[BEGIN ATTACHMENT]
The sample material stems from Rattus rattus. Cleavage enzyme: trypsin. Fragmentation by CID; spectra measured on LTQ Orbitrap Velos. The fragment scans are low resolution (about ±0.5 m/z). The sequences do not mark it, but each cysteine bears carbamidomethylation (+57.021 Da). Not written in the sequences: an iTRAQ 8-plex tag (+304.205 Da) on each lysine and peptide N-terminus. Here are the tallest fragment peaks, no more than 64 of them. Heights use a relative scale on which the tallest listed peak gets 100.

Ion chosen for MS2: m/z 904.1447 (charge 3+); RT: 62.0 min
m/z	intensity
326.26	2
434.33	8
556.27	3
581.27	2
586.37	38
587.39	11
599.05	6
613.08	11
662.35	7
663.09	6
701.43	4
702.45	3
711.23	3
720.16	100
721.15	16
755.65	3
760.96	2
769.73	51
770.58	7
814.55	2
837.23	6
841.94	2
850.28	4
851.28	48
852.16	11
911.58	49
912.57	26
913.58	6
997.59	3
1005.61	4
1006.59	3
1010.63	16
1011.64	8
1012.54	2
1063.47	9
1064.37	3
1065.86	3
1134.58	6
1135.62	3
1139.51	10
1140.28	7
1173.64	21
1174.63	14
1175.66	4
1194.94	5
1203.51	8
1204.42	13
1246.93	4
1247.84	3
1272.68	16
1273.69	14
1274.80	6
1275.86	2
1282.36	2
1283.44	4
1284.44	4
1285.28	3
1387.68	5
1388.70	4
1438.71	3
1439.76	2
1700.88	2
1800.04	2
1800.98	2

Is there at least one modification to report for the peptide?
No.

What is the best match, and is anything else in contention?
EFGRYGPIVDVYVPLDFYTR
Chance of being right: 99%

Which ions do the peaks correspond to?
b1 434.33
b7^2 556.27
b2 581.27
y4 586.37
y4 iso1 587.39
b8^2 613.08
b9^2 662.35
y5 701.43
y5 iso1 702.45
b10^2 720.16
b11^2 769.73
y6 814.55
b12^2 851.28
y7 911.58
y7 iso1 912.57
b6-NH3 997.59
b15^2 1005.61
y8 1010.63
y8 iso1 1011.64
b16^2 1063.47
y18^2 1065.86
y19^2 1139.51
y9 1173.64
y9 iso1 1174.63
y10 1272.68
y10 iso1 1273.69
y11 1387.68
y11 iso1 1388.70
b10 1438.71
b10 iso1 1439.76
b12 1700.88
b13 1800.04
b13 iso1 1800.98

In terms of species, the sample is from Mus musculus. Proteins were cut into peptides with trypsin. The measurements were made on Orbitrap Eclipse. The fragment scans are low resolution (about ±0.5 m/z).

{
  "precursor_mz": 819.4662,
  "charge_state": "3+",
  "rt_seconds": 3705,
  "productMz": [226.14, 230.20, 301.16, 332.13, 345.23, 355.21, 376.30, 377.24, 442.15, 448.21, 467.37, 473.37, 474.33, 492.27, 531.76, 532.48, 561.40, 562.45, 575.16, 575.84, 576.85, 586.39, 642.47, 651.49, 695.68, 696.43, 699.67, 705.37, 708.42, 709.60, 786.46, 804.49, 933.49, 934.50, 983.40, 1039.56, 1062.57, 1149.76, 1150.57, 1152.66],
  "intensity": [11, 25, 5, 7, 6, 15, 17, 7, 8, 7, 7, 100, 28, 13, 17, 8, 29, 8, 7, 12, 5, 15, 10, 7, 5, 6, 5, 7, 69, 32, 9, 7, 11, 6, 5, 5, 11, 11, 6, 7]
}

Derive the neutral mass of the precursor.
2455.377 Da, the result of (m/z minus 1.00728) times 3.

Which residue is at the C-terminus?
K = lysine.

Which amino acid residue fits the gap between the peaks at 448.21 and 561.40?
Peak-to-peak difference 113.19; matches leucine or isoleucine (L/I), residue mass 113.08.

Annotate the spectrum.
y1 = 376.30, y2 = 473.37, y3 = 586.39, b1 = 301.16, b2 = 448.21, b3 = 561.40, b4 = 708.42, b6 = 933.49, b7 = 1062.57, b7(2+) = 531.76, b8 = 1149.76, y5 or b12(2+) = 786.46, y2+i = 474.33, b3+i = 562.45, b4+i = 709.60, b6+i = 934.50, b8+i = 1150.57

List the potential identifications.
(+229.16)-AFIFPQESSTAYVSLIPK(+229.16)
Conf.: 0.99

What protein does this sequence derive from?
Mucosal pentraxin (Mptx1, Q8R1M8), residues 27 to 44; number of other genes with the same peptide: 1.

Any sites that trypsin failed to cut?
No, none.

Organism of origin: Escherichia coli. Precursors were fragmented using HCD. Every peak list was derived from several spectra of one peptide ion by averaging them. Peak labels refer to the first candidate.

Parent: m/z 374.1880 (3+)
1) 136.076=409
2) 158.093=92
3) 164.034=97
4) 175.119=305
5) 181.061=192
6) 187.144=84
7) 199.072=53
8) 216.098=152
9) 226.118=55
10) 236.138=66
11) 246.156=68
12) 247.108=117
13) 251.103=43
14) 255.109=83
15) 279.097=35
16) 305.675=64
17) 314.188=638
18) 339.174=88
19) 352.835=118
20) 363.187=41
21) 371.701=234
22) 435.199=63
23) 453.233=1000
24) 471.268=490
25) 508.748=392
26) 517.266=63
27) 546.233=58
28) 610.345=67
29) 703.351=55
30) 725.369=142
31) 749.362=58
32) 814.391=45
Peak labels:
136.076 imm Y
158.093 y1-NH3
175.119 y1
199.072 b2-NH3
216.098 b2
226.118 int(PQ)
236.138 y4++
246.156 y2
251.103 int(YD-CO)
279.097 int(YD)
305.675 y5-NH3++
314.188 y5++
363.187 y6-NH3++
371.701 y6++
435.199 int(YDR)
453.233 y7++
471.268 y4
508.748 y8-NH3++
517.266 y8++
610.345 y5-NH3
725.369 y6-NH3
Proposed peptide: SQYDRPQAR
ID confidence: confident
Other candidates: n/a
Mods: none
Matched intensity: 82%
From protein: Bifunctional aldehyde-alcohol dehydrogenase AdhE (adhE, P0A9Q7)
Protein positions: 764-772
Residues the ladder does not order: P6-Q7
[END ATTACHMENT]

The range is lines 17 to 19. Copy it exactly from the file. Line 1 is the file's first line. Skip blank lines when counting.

720.16	100
721.15	16
755.65	3